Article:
Why being a number – not a name – is necessary

Assessment is at its most effective when students are unidentifiable, writes MOHAN DHALL

Reading Time: 4 minutes

Students need to be known for who they are. Teachers knowing student names, understanding who they are and supporting them as they need, is a characteristic of safe schools. However, sometimes being known can be incredibly unfair and can lead to destructive outcomes. There are good reasons for students at times in school to be anonymous, unknown and unidentifiable.
This is particularly the case when writing exams or doing other written assessment tasks involving measurement, comparison and ranking.

There are good reasons for students at times in school to be anonymous, particularly when writing exams

There are schools throughout Australia that do not allow students to have the benefit of anonymity during exams and assessments. This had led to destructive and scarcely believable outcomes as the following case studies will attest to.
At one particular school I know, the principal refuses to allow students in Years 11 and 12 to use their State-given student number on assessment tasks. At this school, the students find they are judged by their family name, their prior history and the personal likes, dislikes and preferences of the teachers. The effect of a lack of anonymity is that students feel that any exam taking is a useless, frustrating, personally devaluing and a counterproductive exercise.
Requests by parents of the students for the school to act in accordance with basic standards have been refused by the principal and the teachers. In one instance, the principal’s door was closed on a parent’s face.
When teachers know who the students are, bias and preconceptions can affect the marking process

The parent in question is an educator whose child refuses to play games and praise the teachers. This child will not even question fundamental factual errors in content, because to do so will bring criticism and a public scolding.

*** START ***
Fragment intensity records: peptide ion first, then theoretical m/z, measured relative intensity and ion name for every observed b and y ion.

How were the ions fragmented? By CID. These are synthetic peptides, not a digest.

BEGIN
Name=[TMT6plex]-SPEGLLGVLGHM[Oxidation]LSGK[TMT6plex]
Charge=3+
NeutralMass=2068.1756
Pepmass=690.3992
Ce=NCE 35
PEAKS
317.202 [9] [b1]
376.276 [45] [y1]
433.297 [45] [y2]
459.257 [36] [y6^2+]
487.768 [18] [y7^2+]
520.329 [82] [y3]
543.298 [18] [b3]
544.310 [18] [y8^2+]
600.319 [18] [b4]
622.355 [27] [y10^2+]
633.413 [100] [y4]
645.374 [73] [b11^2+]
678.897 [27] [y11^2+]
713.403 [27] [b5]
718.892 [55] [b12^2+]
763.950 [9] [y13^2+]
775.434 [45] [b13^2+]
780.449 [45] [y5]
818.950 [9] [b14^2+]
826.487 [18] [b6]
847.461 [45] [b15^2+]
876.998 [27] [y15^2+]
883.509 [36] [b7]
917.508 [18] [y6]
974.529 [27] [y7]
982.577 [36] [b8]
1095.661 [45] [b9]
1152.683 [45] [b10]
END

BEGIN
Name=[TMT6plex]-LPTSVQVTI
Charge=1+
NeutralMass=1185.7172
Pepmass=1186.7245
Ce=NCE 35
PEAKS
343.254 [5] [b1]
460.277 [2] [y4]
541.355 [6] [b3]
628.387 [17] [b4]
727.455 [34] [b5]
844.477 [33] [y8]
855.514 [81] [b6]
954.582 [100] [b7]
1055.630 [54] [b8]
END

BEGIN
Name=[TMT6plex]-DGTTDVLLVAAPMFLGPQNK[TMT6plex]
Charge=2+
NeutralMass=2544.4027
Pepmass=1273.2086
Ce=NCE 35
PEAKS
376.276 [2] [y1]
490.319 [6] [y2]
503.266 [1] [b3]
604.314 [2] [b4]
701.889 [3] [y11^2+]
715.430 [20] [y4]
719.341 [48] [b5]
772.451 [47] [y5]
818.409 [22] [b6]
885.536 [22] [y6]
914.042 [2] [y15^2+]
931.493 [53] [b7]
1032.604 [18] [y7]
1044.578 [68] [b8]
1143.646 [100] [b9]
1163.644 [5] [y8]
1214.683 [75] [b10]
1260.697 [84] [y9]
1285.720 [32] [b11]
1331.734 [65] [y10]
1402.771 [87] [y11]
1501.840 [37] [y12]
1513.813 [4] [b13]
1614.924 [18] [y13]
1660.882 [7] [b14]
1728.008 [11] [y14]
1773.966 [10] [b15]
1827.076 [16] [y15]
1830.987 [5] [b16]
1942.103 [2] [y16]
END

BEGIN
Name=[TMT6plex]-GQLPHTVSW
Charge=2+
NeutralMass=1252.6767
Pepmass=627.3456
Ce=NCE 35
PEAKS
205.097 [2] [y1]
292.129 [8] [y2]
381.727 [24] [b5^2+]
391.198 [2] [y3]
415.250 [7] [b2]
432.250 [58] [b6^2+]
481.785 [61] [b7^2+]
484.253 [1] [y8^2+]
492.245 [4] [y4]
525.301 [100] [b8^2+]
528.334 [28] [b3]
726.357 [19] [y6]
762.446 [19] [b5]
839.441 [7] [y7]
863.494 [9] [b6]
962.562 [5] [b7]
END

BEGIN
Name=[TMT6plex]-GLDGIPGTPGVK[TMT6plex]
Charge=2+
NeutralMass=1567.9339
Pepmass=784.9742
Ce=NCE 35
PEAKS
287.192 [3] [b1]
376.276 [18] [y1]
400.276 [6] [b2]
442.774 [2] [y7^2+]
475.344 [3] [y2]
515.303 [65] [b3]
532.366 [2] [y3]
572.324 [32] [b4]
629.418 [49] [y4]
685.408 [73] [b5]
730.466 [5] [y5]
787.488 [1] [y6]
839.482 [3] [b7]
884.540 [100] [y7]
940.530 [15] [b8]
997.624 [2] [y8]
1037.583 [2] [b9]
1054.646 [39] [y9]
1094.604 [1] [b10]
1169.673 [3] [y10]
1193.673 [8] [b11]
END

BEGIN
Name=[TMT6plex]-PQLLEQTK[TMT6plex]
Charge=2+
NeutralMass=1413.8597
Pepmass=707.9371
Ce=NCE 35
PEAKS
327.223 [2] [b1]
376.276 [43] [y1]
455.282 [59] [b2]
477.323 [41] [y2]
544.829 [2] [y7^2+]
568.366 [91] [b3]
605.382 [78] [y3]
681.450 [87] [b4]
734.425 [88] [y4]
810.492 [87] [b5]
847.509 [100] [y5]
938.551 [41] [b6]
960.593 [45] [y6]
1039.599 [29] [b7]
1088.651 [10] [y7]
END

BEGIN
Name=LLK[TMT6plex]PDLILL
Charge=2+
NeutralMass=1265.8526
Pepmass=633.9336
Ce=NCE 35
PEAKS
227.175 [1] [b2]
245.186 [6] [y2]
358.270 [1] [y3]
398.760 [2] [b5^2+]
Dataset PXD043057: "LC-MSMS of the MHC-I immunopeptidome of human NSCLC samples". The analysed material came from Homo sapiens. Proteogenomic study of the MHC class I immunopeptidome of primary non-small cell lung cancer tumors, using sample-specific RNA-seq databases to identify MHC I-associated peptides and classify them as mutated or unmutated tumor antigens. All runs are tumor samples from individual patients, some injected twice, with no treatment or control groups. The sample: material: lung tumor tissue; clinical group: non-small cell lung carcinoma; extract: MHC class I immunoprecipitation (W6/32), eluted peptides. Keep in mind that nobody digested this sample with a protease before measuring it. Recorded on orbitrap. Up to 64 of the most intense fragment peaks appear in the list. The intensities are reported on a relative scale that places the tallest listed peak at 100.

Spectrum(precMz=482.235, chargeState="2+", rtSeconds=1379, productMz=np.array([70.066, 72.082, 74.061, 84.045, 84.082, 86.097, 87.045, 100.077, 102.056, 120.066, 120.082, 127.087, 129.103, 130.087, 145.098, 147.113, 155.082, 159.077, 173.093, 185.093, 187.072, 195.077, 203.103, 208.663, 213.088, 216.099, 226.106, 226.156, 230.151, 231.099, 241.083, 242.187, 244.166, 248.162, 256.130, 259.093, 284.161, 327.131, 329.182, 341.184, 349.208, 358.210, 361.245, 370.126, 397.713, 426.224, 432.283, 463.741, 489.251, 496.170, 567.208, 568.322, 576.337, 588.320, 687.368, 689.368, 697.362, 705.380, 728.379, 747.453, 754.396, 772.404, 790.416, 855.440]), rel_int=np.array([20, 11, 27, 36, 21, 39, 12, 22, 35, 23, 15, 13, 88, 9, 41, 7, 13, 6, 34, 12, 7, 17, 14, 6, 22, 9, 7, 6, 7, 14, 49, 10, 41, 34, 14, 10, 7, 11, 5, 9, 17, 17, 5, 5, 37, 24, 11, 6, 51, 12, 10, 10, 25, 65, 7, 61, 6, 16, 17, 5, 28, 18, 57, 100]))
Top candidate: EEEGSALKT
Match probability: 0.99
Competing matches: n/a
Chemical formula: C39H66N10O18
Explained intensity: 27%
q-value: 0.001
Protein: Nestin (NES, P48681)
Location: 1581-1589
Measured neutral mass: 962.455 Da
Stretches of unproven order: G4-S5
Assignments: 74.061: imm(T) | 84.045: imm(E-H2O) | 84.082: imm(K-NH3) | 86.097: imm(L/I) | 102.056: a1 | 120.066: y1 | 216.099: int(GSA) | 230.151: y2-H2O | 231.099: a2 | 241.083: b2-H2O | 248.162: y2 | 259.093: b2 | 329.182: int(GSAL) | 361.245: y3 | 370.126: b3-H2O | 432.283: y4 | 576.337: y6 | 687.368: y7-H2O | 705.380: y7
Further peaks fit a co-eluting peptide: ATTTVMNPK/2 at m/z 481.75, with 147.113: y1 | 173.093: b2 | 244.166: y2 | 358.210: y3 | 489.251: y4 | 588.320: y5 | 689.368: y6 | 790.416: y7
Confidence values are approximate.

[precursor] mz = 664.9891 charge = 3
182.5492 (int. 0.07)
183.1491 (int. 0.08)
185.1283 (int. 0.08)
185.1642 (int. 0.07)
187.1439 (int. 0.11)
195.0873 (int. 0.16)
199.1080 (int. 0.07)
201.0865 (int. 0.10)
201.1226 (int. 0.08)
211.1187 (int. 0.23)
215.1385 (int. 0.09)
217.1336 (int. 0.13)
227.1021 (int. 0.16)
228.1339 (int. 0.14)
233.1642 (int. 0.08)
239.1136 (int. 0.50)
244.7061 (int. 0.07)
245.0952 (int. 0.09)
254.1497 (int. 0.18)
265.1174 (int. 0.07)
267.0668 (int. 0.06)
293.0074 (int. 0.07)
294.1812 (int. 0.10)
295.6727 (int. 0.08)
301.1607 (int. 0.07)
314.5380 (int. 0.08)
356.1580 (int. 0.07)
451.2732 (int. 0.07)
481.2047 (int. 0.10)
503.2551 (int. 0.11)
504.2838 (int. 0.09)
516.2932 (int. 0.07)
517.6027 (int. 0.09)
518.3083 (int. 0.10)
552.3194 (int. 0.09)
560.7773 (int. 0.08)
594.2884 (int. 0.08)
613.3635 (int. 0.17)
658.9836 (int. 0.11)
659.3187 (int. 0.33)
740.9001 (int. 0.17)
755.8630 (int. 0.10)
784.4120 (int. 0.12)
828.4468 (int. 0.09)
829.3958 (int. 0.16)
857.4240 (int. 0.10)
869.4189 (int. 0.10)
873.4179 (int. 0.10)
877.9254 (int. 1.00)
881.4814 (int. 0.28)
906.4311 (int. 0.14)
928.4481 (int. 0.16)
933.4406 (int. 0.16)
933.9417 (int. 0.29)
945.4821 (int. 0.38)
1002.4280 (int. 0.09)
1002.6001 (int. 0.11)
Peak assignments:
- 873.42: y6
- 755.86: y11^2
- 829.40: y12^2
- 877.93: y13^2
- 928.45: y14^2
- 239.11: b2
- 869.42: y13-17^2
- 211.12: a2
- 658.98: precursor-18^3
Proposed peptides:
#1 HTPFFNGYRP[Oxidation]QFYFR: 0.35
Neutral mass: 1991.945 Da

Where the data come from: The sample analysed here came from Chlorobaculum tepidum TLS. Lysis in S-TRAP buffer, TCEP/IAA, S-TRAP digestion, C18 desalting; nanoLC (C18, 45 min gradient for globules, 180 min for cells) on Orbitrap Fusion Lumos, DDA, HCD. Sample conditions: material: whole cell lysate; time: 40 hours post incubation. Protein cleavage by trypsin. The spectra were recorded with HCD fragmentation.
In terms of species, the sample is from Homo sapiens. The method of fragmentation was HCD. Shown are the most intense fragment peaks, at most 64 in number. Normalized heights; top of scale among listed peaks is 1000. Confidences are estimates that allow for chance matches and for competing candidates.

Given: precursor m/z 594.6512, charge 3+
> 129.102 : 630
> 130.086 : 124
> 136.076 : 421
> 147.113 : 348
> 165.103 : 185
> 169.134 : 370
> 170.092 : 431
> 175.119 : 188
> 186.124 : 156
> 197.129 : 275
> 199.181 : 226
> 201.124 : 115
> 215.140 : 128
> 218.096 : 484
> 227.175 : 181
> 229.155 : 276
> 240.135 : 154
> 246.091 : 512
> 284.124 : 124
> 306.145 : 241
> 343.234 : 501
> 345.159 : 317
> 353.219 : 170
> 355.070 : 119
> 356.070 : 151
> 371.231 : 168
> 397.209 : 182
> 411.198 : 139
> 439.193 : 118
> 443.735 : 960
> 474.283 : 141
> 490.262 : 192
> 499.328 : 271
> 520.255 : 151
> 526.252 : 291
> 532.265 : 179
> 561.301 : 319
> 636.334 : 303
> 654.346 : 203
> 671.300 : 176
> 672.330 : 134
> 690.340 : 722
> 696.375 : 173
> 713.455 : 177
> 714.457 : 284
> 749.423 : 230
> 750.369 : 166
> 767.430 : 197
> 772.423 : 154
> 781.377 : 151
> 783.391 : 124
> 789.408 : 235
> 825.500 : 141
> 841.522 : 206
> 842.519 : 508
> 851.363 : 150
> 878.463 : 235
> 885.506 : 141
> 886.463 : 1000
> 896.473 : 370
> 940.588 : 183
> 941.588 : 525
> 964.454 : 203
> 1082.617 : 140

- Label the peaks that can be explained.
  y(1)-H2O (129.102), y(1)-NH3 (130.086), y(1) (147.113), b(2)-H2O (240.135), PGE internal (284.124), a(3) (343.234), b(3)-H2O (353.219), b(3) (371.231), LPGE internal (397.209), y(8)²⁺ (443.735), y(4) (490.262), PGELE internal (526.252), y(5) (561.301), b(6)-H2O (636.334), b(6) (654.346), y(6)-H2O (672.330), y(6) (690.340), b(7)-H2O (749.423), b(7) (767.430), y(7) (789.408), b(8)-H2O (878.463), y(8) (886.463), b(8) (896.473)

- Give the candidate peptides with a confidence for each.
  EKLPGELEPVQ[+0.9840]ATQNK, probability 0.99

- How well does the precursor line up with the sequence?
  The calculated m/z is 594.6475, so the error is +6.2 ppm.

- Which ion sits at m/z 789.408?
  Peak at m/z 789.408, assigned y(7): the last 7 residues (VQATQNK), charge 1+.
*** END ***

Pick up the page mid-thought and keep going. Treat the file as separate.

At another school, a student was given a mark by a replacement casual teacher who assessed the work on behalf of the regular teacher. The student was given a mark of 16/20 against criteria supplied for the task. The mark given by the replacement teacher was then crossed out and reduced to 11 by the regular teacher before returning the work to the student.
The teacher’s comment to the casual teacher was, “He could not have done that well. I think you wrote the wrong mark down.” The replacement teacher was confounded by the exchange. This teacher had been a Head of Department and had experience as a senior marker of HSC exams.
“What hope does this boy have?” the replacement teacher remarked later. “His work was well-prepared and well ordered. Comparatively, against peers and the marking guideline, it was a superior effort. I am not sure what has transpired between this teacher and that boy, but against the criteria, he could not have obtained less than 15/20.”
These practices, occurring in some schools have the effect of undermining student confidence, eroding confidence in the system and undermining self-esteem for years.
Is the system of numbers failsafe? Even in schools where numbers are used, problems can exist when teachers have their pre-determined winners and losers. This is evident in a private school English Department where a student with dyslexia reversed two of the numbers of her assigned student number when sitting her English exam
When she received her task back, it had full marks. However, as the teacher handed the scripts back, she said, “This cannot be you.” The student said, “Yes, that is me. It is my writing.” The teacher repeated, “No. This is not you. You have made a mistake.”
The teacher was right – the student had made a mistake. It transpired that the student’s numerical error had given her the same number as a top achieving student. The English markers had access to the student numbers prior to the marking and had therefore marked accordingly.

The common theme here is that when teachers know who the students are, bias and preconceptions can affect the marking process. When students are “known”, marking processes can be corrupt.

When I have said this to colleagues in schools where names, not numbers are used, the usual repost is that the teacher can identify the student through their handwriting anyway. That this is even a consideration suggests that some teachers will do anything they can to keep students from doing well. That is, they mark on the basis of what is supposed rather than what is evident.
All parents should expect that their child is anonymous and that this anonymity be consistent with the principle espoused by Themis, the Lady of Justice. Wearing a blindfold, she dispenses justice without bias, favouritism or personal preference. It should be a fundamental expectation and even a requirement of school registration that students be anonymous when they sit an exam, in any year of their education.
The balance of students being both known and unknown should be the goal of every school.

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Mohan Dhall
Mohan Dhall
Academic leader, M2K Education and Advisory and CEO of Australian Tutoring Association and Global Tutoring Association.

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